Atop the center column we have a small platform that allows for the mounting of any head with a 3/8″-16 screw hole, which is essentially all of them.  The plate itself is fairly small and designed to match with the RRS BH-30 head.  The platform is large enough though to securely mate to any head you might choose and is tapped and threaded for a set screw.  I would have liked to see a larger diameter plate here with a rubber pad for better damping characteristics, but the lack thereof is consistent with other travel tripods.

The three sides of the apex contain a 1/4″-20 threaded accessory port, a QD port for straps, and the lever release for the center column.  The top contains a small bubble level.  Given the compact size of the apex piece, this is about all that can possibly be fit.

Angle Selectors.

The Ascend uses pull tab style angle selectors, just like every other RRS tripod.  These however have been re-engineered to minimize their contribution to the weight and overall length of the tripod.  To minimize folded overall folded length while maximizing the height of the tripod, one wants to maximize the amount of length taken up by the nested tubes of the legs within the folded structure.  Any such length contributes N times to the height of the tripod, where N is the number of leg sections.  All other parts of the tripod only contribute 1x, and thus must be flattened as much as possible.  This is exactly what RRS has done with the pull tabs, sliming them down significantly.

When folded, the back of the pull nudges up against the center column, pushing the front of the pull tab flush with the rest of the leg rotation bracket, making it easier to pull the selector tab from a folded position.  The pull tab itself is machined to impact the angle notches in two positions to increase area of contact and reduce stress on the tab.  When pulled out, the tab locks in position until the leg reaches its maximum angle, at which point it snaps back in and ratchets down to the angle the user the desires.  For the smallest angle, the standard and most commonly used position, no adjustment is necessary.  All of the mechanics around the pull tab demonstrate a stunning combination of attention to detail and manufacturing precision.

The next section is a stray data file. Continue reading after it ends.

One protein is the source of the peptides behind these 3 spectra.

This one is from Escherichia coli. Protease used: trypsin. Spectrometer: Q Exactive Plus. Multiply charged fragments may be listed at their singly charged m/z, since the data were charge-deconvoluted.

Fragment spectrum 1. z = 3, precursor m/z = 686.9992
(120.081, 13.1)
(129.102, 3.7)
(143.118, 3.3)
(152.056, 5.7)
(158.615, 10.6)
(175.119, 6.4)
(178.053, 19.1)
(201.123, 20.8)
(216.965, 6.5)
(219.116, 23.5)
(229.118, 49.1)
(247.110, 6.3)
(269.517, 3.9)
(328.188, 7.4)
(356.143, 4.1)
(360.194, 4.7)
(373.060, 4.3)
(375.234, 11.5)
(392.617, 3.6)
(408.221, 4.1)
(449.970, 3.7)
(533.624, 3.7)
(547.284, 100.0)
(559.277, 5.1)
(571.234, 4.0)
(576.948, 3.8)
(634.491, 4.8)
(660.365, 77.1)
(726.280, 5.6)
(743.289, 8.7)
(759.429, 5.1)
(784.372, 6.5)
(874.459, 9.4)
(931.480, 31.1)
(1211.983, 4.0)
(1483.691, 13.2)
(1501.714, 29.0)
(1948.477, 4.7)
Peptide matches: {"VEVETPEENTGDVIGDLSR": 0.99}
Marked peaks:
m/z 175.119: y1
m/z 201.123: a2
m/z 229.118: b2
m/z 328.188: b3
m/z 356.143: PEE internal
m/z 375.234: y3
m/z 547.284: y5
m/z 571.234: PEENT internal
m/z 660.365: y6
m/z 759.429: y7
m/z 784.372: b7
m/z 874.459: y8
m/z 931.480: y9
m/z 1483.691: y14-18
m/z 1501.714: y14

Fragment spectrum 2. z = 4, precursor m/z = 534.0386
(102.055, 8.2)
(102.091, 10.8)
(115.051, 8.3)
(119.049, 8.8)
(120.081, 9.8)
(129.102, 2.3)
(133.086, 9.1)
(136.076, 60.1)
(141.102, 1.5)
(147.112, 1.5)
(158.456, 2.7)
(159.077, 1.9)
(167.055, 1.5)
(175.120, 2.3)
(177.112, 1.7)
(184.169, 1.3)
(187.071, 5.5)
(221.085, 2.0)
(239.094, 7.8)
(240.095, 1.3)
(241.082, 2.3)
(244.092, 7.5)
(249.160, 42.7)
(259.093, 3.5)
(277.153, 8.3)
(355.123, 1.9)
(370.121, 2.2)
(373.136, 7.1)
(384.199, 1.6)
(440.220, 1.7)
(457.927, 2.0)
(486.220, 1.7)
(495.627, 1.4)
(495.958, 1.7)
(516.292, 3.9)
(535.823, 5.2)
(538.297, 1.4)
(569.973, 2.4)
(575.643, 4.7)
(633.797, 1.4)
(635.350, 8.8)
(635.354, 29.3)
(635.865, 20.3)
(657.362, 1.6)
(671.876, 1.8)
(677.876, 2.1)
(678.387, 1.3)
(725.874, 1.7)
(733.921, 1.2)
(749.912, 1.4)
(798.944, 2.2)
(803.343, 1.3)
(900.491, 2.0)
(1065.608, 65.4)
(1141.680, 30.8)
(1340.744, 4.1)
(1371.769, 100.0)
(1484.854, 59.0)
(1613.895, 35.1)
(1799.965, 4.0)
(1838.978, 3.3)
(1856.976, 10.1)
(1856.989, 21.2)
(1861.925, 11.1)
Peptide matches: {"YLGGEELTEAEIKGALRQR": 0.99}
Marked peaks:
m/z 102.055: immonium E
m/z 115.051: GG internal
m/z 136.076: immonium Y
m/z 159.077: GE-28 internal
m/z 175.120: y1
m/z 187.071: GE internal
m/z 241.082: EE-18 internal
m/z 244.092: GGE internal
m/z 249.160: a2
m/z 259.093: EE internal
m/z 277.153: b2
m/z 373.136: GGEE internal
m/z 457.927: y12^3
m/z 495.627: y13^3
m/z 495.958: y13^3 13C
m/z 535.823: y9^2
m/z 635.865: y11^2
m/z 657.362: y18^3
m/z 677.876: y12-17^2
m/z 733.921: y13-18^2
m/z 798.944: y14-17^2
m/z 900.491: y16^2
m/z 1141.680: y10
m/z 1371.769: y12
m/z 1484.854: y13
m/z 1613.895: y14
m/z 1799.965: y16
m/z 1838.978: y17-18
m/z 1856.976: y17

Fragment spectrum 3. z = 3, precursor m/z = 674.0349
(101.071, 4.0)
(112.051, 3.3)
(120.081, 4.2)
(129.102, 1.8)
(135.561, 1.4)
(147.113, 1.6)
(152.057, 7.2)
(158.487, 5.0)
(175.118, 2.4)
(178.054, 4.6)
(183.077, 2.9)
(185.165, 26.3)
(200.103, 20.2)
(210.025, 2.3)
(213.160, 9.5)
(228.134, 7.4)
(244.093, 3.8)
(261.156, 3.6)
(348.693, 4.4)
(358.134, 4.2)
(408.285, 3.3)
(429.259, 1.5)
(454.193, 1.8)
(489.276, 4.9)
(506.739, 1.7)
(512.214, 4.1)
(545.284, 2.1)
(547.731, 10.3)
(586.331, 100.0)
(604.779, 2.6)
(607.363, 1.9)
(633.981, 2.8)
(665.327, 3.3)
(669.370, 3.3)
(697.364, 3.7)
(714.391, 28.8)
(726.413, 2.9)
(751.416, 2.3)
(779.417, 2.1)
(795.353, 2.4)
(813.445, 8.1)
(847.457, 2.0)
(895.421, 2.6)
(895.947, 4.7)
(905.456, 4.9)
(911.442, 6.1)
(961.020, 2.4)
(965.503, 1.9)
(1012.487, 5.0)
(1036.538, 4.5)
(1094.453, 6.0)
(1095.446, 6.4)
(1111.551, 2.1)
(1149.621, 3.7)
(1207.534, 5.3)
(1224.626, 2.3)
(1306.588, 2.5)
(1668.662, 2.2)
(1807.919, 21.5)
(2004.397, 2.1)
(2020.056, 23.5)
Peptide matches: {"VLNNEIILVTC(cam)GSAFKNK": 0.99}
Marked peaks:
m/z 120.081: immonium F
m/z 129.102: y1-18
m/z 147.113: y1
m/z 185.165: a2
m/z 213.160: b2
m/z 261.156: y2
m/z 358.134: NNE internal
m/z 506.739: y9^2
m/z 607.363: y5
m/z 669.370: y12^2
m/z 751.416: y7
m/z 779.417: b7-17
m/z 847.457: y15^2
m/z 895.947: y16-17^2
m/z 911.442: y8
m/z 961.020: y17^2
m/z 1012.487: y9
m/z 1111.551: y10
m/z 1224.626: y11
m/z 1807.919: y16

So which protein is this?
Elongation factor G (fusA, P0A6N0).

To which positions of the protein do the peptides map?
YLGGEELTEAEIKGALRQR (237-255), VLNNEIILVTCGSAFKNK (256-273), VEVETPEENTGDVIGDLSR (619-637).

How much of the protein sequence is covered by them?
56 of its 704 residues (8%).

Carbon Fiber Quality.

RRS uses their standard fiber-wound carbon fiber tubing which is sanded to a comfortable and attractive matte finish.  We have seen excellent performance out of these tubes in RRS’s other tripods, and again here.  I suspect they are using a standard modulus carbon, but I have no way to confirm this.  At some point I would like to see RRS transition to a medium or high modulus carbon tubing in order to maintain their performance edge.  We are starting to see higher quality tubing come in the mid-range of the market and RRS will need to stay ahead to justify the price gap.